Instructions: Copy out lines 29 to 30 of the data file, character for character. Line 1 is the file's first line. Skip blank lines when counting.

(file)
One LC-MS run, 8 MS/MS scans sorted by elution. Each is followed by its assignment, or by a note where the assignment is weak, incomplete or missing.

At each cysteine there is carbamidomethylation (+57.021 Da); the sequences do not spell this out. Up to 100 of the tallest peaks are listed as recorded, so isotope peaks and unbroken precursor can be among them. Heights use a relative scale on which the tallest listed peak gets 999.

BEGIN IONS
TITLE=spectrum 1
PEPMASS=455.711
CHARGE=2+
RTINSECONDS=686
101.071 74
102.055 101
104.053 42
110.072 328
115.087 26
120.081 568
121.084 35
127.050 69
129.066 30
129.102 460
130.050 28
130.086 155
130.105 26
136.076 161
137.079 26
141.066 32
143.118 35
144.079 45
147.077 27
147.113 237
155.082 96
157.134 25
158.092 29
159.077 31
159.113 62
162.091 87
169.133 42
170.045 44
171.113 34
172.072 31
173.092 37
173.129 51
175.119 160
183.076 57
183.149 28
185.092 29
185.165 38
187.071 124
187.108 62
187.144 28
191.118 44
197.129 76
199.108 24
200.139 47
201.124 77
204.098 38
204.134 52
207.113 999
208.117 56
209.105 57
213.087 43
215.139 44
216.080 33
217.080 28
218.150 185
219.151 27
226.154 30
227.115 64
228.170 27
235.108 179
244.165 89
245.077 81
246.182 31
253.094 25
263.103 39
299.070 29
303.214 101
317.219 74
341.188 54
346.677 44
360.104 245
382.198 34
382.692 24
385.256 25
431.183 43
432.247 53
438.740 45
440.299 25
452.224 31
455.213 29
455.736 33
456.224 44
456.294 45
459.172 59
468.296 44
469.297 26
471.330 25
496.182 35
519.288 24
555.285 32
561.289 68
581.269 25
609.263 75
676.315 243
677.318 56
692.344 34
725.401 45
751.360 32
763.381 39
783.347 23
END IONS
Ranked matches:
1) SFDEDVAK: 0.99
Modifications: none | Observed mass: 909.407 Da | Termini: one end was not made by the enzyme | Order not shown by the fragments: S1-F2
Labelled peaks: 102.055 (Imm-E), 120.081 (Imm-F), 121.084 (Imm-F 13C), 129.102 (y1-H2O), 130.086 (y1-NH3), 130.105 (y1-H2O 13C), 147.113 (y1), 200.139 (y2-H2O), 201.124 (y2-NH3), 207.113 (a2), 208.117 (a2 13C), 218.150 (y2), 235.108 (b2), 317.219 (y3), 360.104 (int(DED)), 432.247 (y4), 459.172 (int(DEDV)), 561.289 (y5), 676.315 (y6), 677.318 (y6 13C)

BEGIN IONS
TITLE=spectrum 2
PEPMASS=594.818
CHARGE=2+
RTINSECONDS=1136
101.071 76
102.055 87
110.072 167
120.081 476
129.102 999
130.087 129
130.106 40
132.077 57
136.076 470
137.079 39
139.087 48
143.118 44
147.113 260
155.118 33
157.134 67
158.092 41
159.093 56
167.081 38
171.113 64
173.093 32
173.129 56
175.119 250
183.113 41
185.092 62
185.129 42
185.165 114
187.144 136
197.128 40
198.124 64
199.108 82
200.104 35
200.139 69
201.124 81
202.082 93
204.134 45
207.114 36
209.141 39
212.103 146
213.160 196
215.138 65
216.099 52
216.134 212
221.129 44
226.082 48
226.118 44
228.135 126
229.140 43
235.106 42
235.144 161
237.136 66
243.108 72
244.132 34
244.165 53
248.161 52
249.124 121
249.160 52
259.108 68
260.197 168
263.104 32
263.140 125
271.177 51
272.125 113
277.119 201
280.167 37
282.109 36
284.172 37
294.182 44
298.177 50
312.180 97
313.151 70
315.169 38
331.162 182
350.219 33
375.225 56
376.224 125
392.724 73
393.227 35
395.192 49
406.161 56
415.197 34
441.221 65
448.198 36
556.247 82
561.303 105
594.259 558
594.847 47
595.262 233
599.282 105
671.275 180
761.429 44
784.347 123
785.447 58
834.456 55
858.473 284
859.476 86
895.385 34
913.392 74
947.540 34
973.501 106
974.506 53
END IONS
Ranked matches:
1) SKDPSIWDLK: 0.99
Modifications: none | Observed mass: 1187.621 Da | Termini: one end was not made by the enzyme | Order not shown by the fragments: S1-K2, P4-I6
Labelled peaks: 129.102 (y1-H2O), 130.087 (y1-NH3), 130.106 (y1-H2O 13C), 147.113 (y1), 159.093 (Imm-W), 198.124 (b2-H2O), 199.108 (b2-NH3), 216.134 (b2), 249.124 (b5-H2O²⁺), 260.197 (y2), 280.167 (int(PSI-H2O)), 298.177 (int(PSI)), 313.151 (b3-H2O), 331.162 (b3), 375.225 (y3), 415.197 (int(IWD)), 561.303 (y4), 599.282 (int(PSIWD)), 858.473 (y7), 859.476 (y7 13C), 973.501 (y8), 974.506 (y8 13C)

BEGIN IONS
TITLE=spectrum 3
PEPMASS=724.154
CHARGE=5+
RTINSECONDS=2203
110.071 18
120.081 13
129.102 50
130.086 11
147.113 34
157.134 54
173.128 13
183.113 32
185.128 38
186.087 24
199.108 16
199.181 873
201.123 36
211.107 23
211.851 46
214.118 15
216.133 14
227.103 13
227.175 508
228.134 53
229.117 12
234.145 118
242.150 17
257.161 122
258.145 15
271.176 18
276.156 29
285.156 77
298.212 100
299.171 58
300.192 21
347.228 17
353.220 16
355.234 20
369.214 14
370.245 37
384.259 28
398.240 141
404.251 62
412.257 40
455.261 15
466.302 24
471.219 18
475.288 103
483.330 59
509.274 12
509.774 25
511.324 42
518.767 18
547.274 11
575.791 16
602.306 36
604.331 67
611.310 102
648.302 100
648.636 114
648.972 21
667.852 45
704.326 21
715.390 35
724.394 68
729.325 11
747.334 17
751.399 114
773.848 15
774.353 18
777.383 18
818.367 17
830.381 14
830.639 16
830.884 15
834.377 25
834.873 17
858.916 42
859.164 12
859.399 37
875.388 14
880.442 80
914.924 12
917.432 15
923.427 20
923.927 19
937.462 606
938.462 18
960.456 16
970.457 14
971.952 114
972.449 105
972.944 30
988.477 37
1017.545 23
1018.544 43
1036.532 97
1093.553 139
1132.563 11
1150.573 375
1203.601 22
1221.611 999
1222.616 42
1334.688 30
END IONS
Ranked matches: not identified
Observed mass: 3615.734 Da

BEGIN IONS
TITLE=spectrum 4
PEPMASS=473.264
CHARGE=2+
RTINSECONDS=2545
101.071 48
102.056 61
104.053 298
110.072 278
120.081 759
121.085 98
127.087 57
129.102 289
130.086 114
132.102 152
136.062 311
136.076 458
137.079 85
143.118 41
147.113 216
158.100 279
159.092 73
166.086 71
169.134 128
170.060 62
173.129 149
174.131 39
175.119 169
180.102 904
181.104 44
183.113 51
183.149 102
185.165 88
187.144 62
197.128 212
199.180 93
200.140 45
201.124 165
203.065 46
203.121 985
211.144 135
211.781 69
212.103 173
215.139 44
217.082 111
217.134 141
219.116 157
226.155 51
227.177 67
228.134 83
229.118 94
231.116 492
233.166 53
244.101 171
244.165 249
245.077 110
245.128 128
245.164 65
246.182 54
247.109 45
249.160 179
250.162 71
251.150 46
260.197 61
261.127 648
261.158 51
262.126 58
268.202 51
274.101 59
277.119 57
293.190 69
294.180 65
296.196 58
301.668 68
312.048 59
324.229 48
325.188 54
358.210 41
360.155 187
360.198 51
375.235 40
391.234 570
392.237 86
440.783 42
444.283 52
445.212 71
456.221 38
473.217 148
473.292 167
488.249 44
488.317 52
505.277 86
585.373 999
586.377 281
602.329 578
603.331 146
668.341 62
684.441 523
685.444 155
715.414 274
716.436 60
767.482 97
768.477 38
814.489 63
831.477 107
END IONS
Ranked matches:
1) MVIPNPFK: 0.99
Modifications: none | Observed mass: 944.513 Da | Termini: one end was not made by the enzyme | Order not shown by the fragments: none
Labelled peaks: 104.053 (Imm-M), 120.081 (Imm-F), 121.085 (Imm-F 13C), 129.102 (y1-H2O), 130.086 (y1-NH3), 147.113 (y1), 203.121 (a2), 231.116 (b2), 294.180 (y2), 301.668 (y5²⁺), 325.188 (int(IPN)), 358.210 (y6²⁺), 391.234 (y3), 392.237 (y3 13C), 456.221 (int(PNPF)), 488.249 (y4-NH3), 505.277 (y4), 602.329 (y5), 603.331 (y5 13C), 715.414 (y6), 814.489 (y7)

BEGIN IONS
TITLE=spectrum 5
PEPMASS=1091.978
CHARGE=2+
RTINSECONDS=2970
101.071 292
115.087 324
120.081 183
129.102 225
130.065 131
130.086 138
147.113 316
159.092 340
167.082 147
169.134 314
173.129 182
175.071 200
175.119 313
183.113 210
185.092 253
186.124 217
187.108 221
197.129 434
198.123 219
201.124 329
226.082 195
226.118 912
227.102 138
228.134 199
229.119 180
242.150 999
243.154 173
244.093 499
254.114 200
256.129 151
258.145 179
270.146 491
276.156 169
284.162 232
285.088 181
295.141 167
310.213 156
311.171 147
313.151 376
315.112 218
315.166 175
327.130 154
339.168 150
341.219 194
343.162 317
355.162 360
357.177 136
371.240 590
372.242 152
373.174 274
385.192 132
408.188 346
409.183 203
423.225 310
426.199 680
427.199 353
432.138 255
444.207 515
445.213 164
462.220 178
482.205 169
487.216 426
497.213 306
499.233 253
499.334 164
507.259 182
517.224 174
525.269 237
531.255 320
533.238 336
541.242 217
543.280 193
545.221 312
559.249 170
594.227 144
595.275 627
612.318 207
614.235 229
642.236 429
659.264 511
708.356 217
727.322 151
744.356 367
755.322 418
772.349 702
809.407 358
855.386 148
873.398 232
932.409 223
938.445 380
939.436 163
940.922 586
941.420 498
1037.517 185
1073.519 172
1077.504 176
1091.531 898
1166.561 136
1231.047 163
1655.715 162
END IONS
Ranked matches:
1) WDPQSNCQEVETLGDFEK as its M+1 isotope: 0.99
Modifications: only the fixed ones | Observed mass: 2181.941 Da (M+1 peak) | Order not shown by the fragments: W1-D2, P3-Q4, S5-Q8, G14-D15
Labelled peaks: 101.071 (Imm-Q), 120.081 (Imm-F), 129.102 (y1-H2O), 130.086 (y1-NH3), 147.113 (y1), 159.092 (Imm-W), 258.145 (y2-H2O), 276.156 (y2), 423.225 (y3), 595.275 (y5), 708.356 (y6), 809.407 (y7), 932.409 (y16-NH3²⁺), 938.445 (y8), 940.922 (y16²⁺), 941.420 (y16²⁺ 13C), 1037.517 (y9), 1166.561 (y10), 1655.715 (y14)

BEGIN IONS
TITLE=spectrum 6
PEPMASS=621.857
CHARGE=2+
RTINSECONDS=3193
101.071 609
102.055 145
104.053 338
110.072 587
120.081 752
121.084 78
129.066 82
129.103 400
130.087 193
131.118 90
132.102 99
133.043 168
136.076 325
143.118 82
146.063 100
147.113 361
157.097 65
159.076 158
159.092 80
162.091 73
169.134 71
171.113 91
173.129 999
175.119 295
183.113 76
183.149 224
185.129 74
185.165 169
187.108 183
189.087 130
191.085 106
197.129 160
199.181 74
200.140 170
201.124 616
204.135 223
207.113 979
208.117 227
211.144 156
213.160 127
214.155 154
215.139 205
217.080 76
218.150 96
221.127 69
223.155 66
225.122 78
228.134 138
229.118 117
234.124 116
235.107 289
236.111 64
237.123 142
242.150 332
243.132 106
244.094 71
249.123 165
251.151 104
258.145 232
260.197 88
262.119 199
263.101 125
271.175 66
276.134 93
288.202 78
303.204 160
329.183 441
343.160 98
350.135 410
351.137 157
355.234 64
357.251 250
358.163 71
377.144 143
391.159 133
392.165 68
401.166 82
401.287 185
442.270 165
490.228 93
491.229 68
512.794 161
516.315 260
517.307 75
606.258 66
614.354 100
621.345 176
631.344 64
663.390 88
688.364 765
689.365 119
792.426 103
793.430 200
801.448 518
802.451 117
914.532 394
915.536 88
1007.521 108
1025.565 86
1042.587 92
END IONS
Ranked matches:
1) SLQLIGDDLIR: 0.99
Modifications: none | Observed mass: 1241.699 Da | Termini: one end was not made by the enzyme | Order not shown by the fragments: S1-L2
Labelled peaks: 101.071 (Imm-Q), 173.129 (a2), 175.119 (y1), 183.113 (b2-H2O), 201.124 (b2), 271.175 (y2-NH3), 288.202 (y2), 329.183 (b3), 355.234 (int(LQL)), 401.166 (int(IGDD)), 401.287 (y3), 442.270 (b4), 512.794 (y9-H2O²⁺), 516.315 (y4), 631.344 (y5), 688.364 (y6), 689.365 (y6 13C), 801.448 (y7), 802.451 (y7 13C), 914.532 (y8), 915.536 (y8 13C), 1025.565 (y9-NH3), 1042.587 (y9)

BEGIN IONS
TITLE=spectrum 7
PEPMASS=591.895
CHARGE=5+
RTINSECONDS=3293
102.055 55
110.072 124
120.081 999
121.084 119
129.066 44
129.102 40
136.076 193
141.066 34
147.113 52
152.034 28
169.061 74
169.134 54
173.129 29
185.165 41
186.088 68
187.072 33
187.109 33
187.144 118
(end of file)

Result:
157.134 25
158.092 29